Richard Li

Lai See

PUBLISHED : Saturday, 04 July, 2009, 12:00am
UPDATED : Saturday, 04 July, 2009, 12:00am


Related topics

Music in the air in the AGM season

There has been music in the air throughout the annual general meeting season - from bringing in a Philippine jazz band to liven things up to PCCW switching the venue of its gathering to the ArtisTree concert hall.

We have chosen three songs in memory of superstar Michael Jackson that seem to sum up the mood this year.

Beat It

They told him don't you ever come around here

Don't wanna see your face, you better disappear

The fire's in their eyes and their words are really clear

So beat it, just beat it

PCCW chairman Richard Li Tzar-kai seems to have a phobia about attending AGMs - he has shown up only twice in the past nine years.

It was probably just as well this year, bearing in mind the mood of his minority shareholders following the privatisation debacle.

Nevertheless, it didn't stop many of them asking where he was, including a Putonghua-speaking shareholder who bluntly demanded that he be there 'to give us an answer'.

Many spoke up, asking, if not begging, the company not to spend any more money to appeal against the ruling by the Court of Appeal on the privatisation.

A couple of shareholders wore 'I love PCCW' T-shirts as a way of encouraging the management to show 'more affection' towards the embattled telecom company.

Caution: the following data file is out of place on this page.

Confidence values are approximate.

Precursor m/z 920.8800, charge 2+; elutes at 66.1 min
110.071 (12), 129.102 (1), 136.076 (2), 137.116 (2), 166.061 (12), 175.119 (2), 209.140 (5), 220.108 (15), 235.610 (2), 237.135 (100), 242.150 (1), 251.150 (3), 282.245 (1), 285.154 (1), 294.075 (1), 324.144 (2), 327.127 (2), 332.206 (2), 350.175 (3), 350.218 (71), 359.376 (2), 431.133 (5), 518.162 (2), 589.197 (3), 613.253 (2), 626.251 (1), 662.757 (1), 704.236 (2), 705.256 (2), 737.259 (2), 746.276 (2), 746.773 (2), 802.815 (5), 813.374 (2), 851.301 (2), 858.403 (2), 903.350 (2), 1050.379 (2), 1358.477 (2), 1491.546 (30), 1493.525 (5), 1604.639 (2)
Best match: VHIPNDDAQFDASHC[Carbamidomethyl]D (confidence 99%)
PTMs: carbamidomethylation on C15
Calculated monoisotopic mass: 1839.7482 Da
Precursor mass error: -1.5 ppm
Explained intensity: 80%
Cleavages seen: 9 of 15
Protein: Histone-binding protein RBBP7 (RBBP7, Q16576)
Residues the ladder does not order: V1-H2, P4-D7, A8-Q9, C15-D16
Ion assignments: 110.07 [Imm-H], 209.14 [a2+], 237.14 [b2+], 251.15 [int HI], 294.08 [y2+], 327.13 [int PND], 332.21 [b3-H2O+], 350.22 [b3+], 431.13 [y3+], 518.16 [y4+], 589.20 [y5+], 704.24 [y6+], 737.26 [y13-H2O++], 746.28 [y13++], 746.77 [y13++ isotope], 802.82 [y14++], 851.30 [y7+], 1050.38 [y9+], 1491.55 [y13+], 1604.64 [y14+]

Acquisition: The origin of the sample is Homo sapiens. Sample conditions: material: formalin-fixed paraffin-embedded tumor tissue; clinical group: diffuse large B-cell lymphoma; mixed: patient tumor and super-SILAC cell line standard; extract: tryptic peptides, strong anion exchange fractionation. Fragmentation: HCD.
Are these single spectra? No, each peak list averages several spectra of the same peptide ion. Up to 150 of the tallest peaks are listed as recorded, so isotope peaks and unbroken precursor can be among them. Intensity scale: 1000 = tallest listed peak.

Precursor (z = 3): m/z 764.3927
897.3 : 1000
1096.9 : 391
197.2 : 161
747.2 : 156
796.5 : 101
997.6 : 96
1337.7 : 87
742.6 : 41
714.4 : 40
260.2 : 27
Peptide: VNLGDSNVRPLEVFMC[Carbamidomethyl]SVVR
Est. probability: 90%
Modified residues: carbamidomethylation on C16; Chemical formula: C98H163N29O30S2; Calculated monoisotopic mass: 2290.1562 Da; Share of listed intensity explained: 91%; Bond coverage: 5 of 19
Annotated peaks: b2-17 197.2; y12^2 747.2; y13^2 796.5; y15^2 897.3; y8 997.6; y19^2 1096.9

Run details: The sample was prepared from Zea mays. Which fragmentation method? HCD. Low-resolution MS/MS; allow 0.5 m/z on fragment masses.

It's a sentiment Jacko would have approved of, but we're not sure what Mr Li thought of it.

One day in your life

One day in your life

When you find that you're always waiting

For a love we used to share

Just call my name, and I'll be there

You'll remember me somehow

For six years, a 73-year-old grandma has asked MTR Corp chairman Raymond Chien Kuo-fung when he was going to return her two dollars.

The 'two-dollar question' arose from a promotion that offered senior citizens a HK$2 fare, which Madam Chan hoped she could enjoy all year, not just every Wednesday and public holidays.

Mr Chien could not grant Madam Chan her wish, as it would have too negative an impact on the rail service, but he did try to sweet-talk the elderly shareholder.

'Madam Chan, I hope when I reach 70, I will still be sitting next to you at the MTR AGM,' said the 58-year-old chairman, who offered his best wishes for her good health.

No doubt she will be back to ask the same question again next year.

Off the wall

When the world is on your shoulder

Gotta straighten up your act and boogie down

If you can't hang with the feeling

Then there ain't no room for you this part of town

'Cause we're the party people night and day

Living crazy that's the only way

Depending on which way you look at it, HSBC Holdings shareholders could be either happy - because the shares have doubled from the trough of four months ago - or unhappy - because the bank is still the worst-performing blue-chip stock this year.

Whatever, the 'big elephant' came in for plenty of stick from shareholders, many of them pensioners who had banked their life savings on a steady and recurrent dividend.

There were many awkward questions about the financial giant becoming involved in the credit crisis following the acquisition of Household International in 2002 - a situation that was exacerbated by chairman Stephen Green's pronouncement that 'with the benefit of hindsight, this is an acquisition we wish we had not undertaken'.

Obviously, the shareholders found it hard to digest how a bank with a global reputation for prudence could make such a blunder, and it had some of them hankering after the golden days of former taipan Sir William Purves (above).